Ransomware is the IRS of Bitcoin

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If this sounds wacky, bear with me. Before getting into the full explanation, we need a brief tour of theories of money. The most widely accepted is that money was created because early humans found it so inconvenient to barter with pigs, llamas or berries. It would be much easier to swap my llamas for widely accepted items—cowrie shells, fancy feather boas or carved stones—and then swap those items again for grain than it would be to find someone with grain who happened to want llamas.

Money was also a means of accounting for debts; easier still than using cowrie shells would be to take the grain now, get some notches on a tally stick, and later provide llamas, or grain, or whatever was promised to pay off the debt.

The first of these theories focuses on money as a means of exchange, an area where bitcoin has floundered because of the cost and hassle required to actually buy something in bitcoin. Only when its anonymity and international nature help enough to offset these disadvantages, such as in evading money-laundering laws, taxes and capital controls, is it much used. The rest of bitcoin trading is speculation and exchange arbitrage.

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The second theory focuses on money’s role as a unit of account, an area where bitcoin hasn’t had any success so far. Even in El Salvador, where bitcoin is being made legal tender, stuff will still be priced first in dollars, then translated into bitcoin for anyone paying in crypto.

A third theory is increasingly popular thanks to Modern Monetary Theory, and puts the IRS front and center. One of the founding principles of MMT is chartalism, the idea that money has value because we have to pay our taxes in it. The government issues paper (or mints coins) and because it demands that we return certain amounts of that currency every year, we have to acquire it. Put another way: Fiat dollars are backed by the IRS, which has men and women with guns at its disposal.

Cryptocurrency buyers often cite the free-spending ways of MMTers on the left of the Democratic Party as a reason to dump dollars, but the theory also supports the idea that bitcoin is backed by ransomware. Think of the ransomware that encodes your hard drive and demands payment in bitcoin as the crypto version of a tax demand and IRS enforcement wrapped up together.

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If enough people have to go out and buy bitcoin to pay ransoms, others will produce and hold it ready to sell because there is steady demand. If you have it anyway—ready to supply for ransoms or for taxes—you might choose to use it for other things too, just as people do with dollars.

It doesn’t really matter how inconvenient it is to pay in bitcoin when you don’t have any other choice—and the same was true for even less-useful forms of money, such as the 44-pound copper coin used in Sweden as a large denomination in the 17th century.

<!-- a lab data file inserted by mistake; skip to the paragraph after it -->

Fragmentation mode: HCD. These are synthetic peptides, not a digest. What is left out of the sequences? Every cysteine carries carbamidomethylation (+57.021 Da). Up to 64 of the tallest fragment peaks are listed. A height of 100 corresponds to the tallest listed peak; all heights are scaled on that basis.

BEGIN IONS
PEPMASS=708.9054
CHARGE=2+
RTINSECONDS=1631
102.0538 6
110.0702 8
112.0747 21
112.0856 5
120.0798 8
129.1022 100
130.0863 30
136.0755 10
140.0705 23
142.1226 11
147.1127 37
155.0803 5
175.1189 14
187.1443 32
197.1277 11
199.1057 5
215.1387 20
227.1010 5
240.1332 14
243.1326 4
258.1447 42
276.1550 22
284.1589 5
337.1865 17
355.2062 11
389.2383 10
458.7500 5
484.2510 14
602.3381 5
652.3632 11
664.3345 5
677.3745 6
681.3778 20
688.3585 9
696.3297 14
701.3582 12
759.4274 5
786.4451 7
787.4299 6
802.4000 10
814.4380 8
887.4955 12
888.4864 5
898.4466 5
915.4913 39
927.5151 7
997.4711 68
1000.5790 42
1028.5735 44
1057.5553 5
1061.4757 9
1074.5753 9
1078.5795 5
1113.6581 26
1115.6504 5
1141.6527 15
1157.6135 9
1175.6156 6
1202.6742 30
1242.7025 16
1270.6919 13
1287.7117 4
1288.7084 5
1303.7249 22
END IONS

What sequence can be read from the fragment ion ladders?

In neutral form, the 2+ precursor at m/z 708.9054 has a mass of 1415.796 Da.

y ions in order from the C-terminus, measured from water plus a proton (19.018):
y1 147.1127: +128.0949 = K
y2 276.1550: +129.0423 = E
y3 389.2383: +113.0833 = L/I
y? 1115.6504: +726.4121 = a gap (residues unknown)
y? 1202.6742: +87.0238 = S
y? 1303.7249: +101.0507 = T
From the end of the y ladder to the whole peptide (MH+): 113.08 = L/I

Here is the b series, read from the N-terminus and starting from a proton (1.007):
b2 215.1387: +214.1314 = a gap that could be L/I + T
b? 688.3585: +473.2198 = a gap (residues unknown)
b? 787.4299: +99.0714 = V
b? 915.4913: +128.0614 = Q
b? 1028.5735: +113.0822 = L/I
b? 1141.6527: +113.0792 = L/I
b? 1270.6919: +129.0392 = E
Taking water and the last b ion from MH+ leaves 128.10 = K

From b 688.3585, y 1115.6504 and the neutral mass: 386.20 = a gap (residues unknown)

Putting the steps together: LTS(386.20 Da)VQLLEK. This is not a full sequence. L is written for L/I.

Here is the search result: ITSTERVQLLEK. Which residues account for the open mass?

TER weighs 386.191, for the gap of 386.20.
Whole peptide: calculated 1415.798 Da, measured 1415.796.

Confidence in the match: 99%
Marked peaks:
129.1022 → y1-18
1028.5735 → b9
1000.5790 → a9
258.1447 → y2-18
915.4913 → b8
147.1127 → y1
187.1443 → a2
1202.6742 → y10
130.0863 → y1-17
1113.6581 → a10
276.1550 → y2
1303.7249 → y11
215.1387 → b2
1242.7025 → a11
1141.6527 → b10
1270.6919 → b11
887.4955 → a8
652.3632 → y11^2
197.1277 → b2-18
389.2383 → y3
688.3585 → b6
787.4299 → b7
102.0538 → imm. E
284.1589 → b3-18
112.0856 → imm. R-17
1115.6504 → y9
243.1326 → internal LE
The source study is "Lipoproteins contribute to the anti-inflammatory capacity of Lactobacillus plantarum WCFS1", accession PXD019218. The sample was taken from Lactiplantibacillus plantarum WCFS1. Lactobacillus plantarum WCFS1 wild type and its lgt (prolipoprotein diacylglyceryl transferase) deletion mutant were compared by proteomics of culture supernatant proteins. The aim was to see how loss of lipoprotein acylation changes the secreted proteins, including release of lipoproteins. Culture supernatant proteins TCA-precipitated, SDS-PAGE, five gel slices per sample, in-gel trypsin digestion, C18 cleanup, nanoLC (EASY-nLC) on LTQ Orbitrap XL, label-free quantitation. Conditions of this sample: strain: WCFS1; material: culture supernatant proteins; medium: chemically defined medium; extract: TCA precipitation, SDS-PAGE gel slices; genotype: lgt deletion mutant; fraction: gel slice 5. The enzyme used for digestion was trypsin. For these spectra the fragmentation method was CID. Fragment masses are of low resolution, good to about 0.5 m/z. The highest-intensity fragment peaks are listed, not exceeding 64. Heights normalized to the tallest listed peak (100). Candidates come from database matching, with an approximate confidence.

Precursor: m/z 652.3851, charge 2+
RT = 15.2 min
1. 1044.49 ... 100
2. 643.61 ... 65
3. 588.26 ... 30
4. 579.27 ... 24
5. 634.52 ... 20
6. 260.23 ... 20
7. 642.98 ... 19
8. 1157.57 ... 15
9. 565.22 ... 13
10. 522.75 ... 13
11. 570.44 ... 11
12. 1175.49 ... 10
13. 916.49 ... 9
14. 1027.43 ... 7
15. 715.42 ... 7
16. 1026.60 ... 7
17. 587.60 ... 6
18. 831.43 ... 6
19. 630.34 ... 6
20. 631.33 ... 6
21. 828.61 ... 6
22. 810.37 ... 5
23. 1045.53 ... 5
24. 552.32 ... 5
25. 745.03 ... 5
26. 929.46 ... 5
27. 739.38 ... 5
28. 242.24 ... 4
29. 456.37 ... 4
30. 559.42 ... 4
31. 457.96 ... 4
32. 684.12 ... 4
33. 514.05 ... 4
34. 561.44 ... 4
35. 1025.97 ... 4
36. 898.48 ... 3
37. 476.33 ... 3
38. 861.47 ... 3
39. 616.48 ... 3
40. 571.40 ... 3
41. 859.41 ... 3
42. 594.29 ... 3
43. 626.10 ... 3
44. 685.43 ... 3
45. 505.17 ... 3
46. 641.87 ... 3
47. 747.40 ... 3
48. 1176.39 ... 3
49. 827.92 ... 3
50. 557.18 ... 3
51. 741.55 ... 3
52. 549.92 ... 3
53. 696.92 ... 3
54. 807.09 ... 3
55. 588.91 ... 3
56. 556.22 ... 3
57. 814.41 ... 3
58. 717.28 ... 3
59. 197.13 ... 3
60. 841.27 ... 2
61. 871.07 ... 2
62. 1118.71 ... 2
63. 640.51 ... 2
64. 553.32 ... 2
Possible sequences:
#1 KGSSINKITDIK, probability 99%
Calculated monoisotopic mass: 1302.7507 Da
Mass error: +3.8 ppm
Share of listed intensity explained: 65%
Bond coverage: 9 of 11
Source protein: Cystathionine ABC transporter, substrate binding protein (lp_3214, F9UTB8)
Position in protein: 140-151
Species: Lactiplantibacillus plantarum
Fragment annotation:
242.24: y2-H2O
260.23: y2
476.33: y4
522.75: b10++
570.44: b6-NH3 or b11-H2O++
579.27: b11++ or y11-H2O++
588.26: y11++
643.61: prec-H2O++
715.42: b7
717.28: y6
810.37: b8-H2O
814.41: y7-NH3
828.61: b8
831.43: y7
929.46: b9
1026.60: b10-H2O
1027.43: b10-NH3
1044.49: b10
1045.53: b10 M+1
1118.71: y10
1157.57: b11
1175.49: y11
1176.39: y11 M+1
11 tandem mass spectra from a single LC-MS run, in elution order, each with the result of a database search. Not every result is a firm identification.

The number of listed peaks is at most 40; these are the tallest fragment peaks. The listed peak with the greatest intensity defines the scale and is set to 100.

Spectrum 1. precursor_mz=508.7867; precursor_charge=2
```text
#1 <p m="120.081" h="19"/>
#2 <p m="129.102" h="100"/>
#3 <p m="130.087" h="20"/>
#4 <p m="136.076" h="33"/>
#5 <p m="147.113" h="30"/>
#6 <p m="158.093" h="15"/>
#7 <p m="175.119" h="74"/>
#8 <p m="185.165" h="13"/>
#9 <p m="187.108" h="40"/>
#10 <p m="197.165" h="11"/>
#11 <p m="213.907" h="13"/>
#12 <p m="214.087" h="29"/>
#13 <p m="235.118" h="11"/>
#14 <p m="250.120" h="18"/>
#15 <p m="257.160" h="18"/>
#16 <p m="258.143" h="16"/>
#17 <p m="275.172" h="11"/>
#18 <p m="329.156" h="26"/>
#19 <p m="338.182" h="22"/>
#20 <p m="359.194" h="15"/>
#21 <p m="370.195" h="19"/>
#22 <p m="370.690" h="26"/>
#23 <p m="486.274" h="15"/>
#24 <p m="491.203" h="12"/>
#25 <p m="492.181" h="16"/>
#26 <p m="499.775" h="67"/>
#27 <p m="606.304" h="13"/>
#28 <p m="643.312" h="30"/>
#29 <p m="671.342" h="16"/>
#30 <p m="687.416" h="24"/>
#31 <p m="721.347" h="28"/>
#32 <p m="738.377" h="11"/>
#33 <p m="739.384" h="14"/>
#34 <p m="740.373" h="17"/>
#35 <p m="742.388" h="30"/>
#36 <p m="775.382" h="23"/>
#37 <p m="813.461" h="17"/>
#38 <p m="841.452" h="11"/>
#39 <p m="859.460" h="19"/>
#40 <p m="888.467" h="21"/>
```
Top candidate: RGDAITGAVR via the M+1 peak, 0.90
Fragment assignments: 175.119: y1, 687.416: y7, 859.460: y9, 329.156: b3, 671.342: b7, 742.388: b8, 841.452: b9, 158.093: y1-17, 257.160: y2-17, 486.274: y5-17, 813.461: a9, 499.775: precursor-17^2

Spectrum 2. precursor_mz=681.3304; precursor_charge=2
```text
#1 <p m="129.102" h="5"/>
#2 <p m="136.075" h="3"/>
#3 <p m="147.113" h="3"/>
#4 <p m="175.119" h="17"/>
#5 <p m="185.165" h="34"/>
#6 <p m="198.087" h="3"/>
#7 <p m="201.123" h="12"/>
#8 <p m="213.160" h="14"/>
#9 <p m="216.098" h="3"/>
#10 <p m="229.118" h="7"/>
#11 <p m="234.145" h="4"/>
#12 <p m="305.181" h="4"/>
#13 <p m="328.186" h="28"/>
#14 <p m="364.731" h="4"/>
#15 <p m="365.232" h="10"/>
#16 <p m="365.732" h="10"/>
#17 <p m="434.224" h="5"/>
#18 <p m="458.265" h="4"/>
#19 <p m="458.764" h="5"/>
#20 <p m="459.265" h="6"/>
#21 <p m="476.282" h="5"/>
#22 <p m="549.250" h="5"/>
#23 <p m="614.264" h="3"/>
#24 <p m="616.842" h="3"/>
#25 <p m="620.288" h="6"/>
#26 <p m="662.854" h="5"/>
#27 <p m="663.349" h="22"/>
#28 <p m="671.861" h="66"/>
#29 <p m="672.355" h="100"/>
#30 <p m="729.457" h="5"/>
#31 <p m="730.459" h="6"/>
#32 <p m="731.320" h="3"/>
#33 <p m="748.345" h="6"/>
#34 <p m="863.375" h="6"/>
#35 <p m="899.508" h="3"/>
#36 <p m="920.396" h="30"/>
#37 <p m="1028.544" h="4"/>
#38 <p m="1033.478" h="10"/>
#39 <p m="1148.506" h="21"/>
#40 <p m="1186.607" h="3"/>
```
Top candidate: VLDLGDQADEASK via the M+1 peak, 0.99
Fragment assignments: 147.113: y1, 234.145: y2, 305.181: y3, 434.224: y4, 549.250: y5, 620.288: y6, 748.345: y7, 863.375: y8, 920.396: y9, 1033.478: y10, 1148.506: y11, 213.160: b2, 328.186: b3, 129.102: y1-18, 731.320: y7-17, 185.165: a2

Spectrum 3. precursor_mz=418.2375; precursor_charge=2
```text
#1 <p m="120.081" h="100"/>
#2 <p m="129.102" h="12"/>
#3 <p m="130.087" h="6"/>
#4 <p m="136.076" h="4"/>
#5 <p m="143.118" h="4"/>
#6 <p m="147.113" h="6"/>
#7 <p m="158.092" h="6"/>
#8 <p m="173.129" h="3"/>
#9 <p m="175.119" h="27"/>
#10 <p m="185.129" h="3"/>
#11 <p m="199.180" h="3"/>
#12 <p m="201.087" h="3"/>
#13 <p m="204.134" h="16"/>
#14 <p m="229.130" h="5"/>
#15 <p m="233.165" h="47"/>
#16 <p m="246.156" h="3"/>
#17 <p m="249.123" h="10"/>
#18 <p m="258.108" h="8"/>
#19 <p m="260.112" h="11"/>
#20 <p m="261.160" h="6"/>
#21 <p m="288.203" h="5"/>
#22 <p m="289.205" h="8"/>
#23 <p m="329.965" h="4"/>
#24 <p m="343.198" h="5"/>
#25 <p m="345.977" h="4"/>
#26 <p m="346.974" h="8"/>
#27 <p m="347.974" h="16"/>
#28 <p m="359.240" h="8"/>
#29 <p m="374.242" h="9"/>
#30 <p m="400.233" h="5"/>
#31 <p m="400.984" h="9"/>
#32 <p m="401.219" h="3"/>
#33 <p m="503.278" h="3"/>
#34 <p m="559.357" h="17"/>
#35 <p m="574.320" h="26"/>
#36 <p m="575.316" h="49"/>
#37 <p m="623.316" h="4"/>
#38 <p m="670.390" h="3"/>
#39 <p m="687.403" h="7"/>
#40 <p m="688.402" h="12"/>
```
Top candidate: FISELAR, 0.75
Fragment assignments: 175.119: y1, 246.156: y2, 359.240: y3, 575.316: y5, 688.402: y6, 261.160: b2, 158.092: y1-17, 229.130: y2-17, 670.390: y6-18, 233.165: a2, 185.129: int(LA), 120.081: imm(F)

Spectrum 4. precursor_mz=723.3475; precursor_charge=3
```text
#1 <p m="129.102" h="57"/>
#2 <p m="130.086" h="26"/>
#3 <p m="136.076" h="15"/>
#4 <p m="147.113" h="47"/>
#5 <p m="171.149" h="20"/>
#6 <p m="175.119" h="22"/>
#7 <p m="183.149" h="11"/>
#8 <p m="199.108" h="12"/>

Like taxes, the forced use of bitcoin by victims of ransomware creates a need for at least some bitcoin. Ransom payers have to buy it from someone else, who either is in the energy-intensive business of mining it or speculates on its future value. So far, it hasn’t provided the foundation for broader adoption, not least because the dollar is far better for most people as a means of exchange and unit of account. But the ransomware provides a base level of demand, and plays the same role that taxes do in the traditional system.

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Unfortunately for bitcoin, the hack of Colonial Pipeline’s systems went too far. Governments have realized that they need to get serious about tackling ransomware threats, while the Federal Bureau of Investigation’s recovery of roughly half the Colonial payment appears to have pushed hackers to other, more secretive, cryptocurrencies.

Many bitcoin buyers won’t care about whether bitcoin is widely used for spending, preferring to think of their string of numbers as a store of value than as either a means of exchange or a unit of account. This argument runs that like gold, bitcoin has value because others think it has value. While bitcoin doesn’t appeal to our love of shiny stuff, or have gold’s history of use as money, it will act as a store of value if enough people believe it is a store of value.

It isn’t obviously the case that enough people think bitcoin is a store of value, though some—“HODLers,” in it for the long run—clearly do. Quite apart from its insane swings in price (ideally stores of value wouldn’t double or halve every couple of months), it is full of people trading it in an attempt to become very rich very quickly. That is quite different from buying it as a way to protect one’s wealth if everything goes wrong, which is the usual justification for investing in gold.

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Maybe we need to add a new section to the theory of money: store of volatility. Think of bitcoin as a gambling token, and it makes perfect sense. The appeal to get-rich-quick merchants and scam artists could provide a reliable source of buyers to support the price. Get enough people in and—perhaps—enough people will want to spend their winnings to support its use as money. Of course, the IRS will want its share of the profits, whatever they are denominated in.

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